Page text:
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Retailer spotlight: Wabi Sabi

Exterior photo of Wabi Sabi

Kay Frandsen, founder and owner of The Wabi Sabi Shop, a fine home-furnishings consignment shop in Wayzata, explains what prompted her to open the store in September 2009. “A lot of people drift through life, looking for something [beyond] just a means of making money. As long as you’re working and contributing to society, it should be fulfilling as well.”

“The word ‘career’ comes from the Latin carrier, it carries you through life. If you want to carry yourself through life, do something that suits you, that you’re passionate about. I didn’t find this out until I was 50. All I knew was I was unhappy, I was suited for interior design, but didn’t find what fit me.”

That all changed when Frandsen lost her “final” job. That’s when she got serious about looking for something that would give her a spark – get her revved up. “When I came across the term wabi-sabi, which translates roughly to ‘humble beauty,’ a light went on – this made sense to me.” More than 11 years later, Frandsen can say she’s doing work that’s fulfilling.

Kay and her dog smiling at camera

That’s not to say the early going was easy. “For the first few years I didn’t get paid. When you start up a business, you’re the last one to make any money, you bide your time. I’d ask the bookkeeper if I could have $500 and she’d say, ‘Can you wait till next week?’ Finally, she said, ‘Kay, we can put you on the payroll.’”

People find the Wabi Sabi Shop through word of mouth, the shop’s website, an active Facebook page and weekly email blasts. “When we send an email blast Friday afternoon, within an hour we get calls. They’ll ask, ‘how much is that blue desk I saw?’ And they buy it over the phone.”

The website is updated regularly with photos and new items. When an item is sold, it comes off the website within 20 minutes. Items that don’t sell either get retrieved by their owners or donated.

“We have furniture that’s had one lifetime, and it is still good, worthy of more life, not ready for the junk heap. If a piece is out of style, just reupholster or paint it, and it can have a whole new life.”

Interior of shop with red walls and unique decor Interior of shop with red walls, a table, and lamps

The Wabi Sabi Shop enjoys a lot of repeat business from loyal consignors. “Once they’ve started doing business with us, we’re their go-to place. They know we’re going to take care of everything, they’ll get a decent price for their merchandise, and get a check in the mail or store credit.” Those choosing store credit get a bonus of 10 percent. “We’re thanking them for doing business with us. There are no hidden fees, everything is laid out, upfront. We give you nine weeks [on the sales floor]. We’re going to take all the headache away from what you would be doing trying to sell yourself. We’ve got a nice building; the showroom is like walking into Gabberts. We don’t buy anything, it’s a hundred percent consignment—and the money goes right back into the pockets of those in the community.”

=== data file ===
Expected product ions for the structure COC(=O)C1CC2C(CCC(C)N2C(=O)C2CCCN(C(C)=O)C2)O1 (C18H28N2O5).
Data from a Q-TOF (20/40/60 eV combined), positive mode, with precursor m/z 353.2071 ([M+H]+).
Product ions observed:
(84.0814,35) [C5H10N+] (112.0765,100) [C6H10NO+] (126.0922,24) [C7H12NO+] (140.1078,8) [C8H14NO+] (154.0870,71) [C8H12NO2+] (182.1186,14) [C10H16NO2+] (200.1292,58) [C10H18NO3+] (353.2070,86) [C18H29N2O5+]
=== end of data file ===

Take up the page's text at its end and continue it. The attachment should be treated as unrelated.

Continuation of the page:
The Wabi Sabi Shop is an upscale experience. Merchandise ranges from Pottery Barn to Ethan Allen, Thomasville, Baker, Henredon, and other good-quality brands. “I don’t take anything that’s in poor condition,” says Frandsen. 

During COVID, people have been home, thinking, ‘I’ve got to redo this room or change out something.’ A lot of people can’t wait 12-14 weeks to order something. That’s because a lot of stores don’t have the inventory. But here they can take it with them.”

Frandsen remembers fondly opening the door of her shop for the first time. “It was so easy. It was like I had been doing this all along. I felt in control, never shooting from the hip, never winging it. I had thought through absolutely everything, I even researched what kind of a vacuum I needed to buy to keep the place clean, like a hotel. I’ve always felt good about the way I’ve run my business: honest, upfront, fair with people.”

The movement to waste less and live better encourages residents to buy used goods, repair their items, refuse unnecessary “extras,” and rent or borrow used gear rather than buying new – not only to reduce waste and preserve natural resources, but to save money. By pledging to waste less and live better, residents receive valuable waste reduction tips and regular email alerts about upcoming sales and events. Learn more and subscribe today.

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